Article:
For the very first time, Mercury is to be explored by Europe and Japan as part of the joint BepiColombo mission. This journey to the planet nearest to the Sun was initially set to begin with a blast-off atop an Ariane 5 from Kourou in July 2014. But the manufacturers who are working on this mission with the ESA, European Space Agency, are confronted with the high temperatures that the double probe (one European and the other Japanese) is to be subjected to on its orbit around Mercury (above 450°C). It has therefore been decided to postpone the blast-off to August 2015 so that the necessary technological developments can be completed. Published on 13 March 2012
25 years ago the prime contractor for Ariane 5, the company Astrium (EADS group) founded Cryospace with Air Liquide in order to manufacture the European rockets’ liquid hydrogen and oxygen tanks. Cryospace has now become EuroCryospace as part of the Ariane 5 ME (for Midlife Evolution) programme which is aiming to increase the launch vehicle’s capacities and notably move up from 10 to 12 tonnes in geostationary transfer orbit (orbit from which a satellite can reach the ideal geostationary position for telecommunications). With this in mind, a new site (with creation of 40 jobs) is due to be developed in Bremen, Germany. Adopted in 2008, the Ariane 5 ME programme is to be the subject of some important decisions during the next ESA, European Space Agency, Ministerial Council Meeting. This Council, due to meet at the end of 2012, will unite all the ministers from the Agency’s member states.
Titan with its thick orange clouds and Enceladus with its water geysers are well known, but they are not the only satellites around Saturn to have an atmosphere according to a recently published study.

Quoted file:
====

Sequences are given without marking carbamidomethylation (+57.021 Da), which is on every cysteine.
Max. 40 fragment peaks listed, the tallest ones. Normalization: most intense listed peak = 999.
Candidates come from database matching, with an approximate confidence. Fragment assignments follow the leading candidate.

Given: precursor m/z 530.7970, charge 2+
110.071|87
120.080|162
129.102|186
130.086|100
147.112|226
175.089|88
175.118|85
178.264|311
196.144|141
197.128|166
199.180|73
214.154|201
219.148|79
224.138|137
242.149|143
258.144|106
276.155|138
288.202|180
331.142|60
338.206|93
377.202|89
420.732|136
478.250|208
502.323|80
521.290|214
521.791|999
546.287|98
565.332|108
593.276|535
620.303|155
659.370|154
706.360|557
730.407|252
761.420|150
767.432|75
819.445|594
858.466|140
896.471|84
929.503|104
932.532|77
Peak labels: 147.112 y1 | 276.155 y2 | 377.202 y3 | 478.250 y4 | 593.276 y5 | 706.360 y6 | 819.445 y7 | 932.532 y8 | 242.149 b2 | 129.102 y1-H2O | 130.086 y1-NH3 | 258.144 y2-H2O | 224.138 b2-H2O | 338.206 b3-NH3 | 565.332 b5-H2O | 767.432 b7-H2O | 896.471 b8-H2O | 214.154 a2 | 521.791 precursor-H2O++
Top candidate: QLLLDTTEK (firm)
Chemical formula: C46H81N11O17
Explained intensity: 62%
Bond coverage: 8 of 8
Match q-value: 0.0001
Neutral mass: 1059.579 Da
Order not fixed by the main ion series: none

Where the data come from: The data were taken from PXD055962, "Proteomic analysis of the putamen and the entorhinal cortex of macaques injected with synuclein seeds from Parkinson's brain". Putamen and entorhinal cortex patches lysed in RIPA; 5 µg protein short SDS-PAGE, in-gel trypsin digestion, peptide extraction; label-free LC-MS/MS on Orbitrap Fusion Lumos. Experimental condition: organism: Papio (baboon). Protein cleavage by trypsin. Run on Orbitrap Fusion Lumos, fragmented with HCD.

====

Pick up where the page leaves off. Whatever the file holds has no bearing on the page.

When the Cassini probe flew past Dione, a small icy moon 1,118 km in diameter, on 7 April 2010, it detected minute traces of oxygen, an atmosphere so tenuous that to find a terrestrial equivalent, we would have to go up to an altitude of almost 500 km, which is 100 km higher than the International Space Station’s orbit. But this is not quite a first as oxygen was also detected around Rhea, the neighbouring moon, in 2004.
The heavily cratered surface of Dione, a moon that was discovered 328 years ago by astronomer Jean-Dominique Cassini. Credit: NASA/JPL/Space Science Institute
On Earth, oxygen is predominantly produced by photosynthesis, but the process at work on these moons in temperatures of -190°C is very different. Their surfaces’ water ice is bombarded with solar wind particles which decompose the molecules and therefore give rise to molecular oxygen. This then escapes, although part of it remains trapped in the weak gravitational field.
The discovery of this phenomenon on Dione as previously on Rhea indicates that it could indeed be more common than was thought and that it could also occur in the rings of the giant planet and on Jupiter’s three Galilean moons (Europa, Ganymede and Callisto). Exobiologists are of the opinion that there is no reason to imagine that life could be found on the surface of these frozen celestial bodies, but that this discovery does however provide new leads for understanding the possible presence of oxygen on other planets and for efficiently searching for places suitable for the appearance or the survival of extraterrestrial life.
On Monday 6 August the Mars rover Curiosity should land on the red planet. From today Enjoy Space and Cité de l’Espace are offering you the chance to follow this event on Twitter, and then by video, direct from the NASA JPL in California!
This is the mythical rocket par excellence, the one that launched Sputnik, the first satellite and Gagarin, the first man in space. The CSG, Guiana Space Centre, is now one of its launch bases: a historic achievement.